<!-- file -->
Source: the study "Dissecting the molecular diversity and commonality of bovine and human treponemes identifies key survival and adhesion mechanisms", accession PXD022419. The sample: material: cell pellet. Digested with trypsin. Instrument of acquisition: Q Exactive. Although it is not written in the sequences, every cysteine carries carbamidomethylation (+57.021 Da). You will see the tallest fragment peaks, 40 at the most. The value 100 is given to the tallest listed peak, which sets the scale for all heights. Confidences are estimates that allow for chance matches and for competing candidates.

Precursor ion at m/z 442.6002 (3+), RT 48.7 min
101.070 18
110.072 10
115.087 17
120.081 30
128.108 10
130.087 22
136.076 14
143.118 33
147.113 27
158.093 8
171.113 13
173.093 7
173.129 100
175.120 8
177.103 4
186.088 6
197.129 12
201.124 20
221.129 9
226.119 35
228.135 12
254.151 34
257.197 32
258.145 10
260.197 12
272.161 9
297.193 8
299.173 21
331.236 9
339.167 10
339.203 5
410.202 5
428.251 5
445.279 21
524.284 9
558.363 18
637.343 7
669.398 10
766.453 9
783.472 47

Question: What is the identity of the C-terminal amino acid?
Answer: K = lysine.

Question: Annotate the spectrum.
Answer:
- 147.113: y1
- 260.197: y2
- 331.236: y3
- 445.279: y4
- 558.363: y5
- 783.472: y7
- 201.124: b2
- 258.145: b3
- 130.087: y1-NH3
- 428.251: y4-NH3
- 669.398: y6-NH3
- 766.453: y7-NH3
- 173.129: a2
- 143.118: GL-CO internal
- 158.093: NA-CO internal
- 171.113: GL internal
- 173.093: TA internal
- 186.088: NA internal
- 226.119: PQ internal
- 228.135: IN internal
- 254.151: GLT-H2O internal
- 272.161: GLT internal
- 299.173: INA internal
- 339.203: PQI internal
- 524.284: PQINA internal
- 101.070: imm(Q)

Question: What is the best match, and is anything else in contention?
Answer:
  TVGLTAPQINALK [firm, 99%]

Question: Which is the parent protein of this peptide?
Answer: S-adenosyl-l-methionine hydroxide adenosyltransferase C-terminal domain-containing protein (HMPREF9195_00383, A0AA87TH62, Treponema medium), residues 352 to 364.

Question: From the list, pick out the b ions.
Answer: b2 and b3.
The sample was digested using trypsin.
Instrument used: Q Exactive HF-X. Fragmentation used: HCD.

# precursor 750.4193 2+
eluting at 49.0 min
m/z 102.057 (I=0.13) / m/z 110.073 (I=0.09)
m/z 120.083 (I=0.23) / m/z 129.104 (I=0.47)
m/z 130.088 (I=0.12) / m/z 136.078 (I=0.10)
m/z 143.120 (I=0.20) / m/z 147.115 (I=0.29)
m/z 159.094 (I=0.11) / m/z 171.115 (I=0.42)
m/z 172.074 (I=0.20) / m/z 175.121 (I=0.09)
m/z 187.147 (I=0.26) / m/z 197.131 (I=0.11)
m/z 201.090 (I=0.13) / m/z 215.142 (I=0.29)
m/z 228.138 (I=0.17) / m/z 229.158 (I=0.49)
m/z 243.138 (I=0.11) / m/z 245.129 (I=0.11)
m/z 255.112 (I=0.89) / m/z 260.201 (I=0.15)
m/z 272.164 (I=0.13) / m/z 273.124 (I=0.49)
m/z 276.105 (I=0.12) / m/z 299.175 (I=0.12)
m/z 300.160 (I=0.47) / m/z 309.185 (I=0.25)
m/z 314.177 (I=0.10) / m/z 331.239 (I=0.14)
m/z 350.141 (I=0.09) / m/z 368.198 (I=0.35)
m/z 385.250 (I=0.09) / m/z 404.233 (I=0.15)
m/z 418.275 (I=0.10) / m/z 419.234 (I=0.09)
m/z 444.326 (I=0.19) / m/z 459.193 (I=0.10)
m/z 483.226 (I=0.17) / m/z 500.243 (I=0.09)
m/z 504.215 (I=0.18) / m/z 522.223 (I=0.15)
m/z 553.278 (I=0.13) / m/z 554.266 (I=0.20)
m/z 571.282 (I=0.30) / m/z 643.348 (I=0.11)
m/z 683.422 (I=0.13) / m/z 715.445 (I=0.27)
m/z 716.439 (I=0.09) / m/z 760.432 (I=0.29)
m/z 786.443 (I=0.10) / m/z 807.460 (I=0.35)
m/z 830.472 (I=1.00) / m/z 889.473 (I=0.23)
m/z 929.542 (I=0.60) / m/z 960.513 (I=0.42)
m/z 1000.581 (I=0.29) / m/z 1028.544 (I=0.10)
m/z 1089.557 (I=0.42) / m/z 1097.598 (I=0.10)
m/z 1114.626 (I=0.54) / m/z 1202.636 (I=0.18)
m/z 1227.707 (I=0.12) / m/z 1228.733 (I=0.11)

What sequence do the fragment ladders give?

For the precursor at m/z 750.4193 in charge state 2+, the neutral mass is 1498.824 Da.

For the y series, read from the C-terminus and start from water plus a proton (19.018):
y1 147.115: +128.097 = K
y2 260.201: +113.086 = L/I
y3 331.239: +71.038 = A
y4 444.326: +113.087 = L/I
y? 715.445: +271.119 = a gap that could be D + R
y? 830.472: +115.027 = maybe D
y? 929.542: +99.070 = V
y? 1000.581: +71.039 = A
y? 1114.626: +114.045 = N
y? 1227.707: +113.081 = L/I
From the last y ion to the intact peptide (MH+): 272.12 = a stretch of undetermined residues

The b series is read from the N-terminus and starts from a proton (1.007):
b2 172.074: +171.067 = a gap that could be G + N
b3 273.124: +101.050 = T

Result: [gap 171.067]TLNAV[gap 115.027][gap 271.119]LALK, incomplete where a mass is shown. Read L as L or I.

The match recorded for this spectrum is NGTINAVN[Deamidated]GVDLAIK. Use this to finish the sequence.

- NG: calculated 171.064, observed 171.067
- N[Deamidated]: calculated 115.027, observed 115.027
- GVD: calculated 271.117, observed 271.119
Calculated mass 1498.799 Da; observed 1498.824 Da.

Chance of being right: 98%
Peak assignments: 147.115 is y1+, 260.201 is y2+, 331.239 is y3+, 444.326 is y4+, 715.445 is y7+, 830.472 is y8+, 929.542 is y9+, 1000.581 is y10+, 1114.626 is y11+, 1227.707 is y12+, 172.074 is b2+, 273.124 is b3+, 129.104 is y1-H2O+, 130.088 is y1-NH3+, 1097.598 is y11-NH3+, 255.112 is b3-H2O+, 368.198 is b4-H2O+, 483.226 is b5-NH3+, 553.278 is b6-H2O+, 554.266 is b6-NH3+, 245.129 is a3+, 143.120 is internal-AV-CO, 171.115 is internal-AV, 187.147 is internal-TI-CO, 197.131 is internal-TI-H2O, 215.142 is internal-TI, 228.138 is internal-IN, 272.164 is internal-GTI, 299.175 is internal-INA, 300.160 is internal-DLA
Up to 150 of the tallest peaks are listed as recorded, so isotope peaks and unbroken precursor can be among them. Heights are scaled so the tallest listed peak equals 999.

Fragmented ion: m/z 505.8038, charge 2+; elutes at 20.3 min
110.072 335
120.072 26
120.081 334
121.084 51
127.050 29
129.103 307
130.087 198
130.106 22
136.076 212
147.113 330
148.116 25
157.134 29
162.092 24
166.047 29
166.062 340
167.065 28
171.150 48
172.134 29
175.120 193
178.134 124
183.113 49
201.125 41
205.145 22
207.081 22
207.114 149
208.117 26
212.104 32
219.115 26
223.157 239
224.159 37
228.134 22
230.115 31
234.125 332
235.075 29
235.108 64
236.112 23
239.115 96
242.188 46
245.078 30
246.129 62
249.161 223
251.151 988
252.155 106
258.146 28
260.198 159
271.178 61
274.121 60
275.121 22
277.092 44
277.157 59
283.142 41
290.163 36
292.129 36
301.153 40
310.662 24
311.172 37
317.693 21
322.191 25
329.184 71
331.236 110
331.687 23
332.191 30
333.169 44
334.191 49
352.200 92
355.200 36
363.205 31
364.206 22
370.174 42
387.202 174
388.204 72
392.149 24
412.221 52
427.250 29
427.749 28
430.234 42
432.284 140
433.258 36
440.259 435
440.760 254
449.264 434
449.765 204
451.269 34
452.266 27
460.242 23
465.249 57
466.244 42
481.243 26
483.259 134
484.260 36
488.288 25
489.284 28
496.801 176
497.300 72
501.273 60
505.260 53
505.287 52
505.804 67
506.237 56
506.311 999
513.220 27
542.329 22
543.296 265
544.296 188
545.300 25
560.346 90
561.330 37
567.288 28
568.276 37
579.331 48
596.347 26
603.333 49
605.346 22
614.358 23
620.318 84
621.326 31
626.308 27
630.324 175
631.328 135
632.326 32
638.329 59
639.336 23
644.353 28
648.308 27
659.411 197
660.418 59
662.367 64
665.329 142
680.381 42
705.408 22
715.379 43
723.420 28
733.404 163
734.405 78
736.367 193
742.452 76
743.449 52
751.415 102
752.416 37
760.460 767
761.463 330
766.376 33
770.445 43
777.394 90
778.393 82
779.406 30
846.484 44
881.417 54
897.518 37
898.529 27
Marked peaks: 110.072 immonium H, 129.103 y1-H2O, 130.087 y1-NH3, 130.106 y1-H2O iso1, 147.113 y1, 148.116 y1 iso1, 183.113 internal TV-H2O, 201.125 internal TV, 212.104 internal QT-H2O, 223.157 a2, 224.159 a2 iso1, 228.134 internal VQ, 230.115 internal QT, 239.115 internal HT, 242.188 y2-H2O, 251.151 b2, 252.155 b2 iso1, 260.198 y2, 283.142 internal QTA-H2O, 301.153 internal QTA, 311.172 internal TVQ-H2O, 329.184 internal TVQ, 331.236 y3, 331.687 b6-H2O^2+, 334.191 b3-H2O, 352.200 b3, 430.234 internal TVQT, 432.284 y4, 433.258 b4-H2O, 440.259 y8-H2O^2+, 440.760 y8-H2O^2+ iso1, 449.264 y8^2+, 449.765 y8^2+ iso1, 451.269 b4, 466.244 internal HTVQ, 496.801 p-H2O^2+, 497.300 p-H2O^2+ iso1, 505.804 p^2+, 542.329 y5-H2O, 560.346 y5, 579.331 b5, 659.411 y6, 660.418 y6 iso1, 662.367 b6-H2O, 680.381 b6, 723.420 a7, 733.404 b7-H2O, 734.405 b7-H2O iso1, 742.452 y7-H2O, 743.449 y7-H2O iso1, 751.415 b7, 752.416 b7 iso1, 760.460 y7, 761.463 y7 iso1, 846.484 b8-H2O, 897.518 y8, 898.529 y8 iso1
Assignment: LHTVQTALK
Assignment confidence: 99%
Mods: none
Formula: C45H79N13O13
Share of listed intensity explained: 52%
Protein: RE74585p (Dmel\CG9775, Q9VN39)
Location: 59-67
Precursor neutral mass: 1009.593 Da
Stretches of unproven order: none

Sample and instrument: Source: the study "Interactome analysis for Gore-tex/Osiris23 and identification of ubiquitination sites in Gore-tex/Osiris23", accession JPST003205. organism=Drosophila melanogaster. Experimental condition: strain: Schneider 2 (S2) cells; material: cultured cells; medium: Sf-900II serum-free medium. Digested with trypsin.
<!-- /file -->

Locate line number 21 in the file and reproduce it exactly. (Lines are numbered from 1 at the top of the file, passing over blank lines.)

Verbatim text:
221.129 9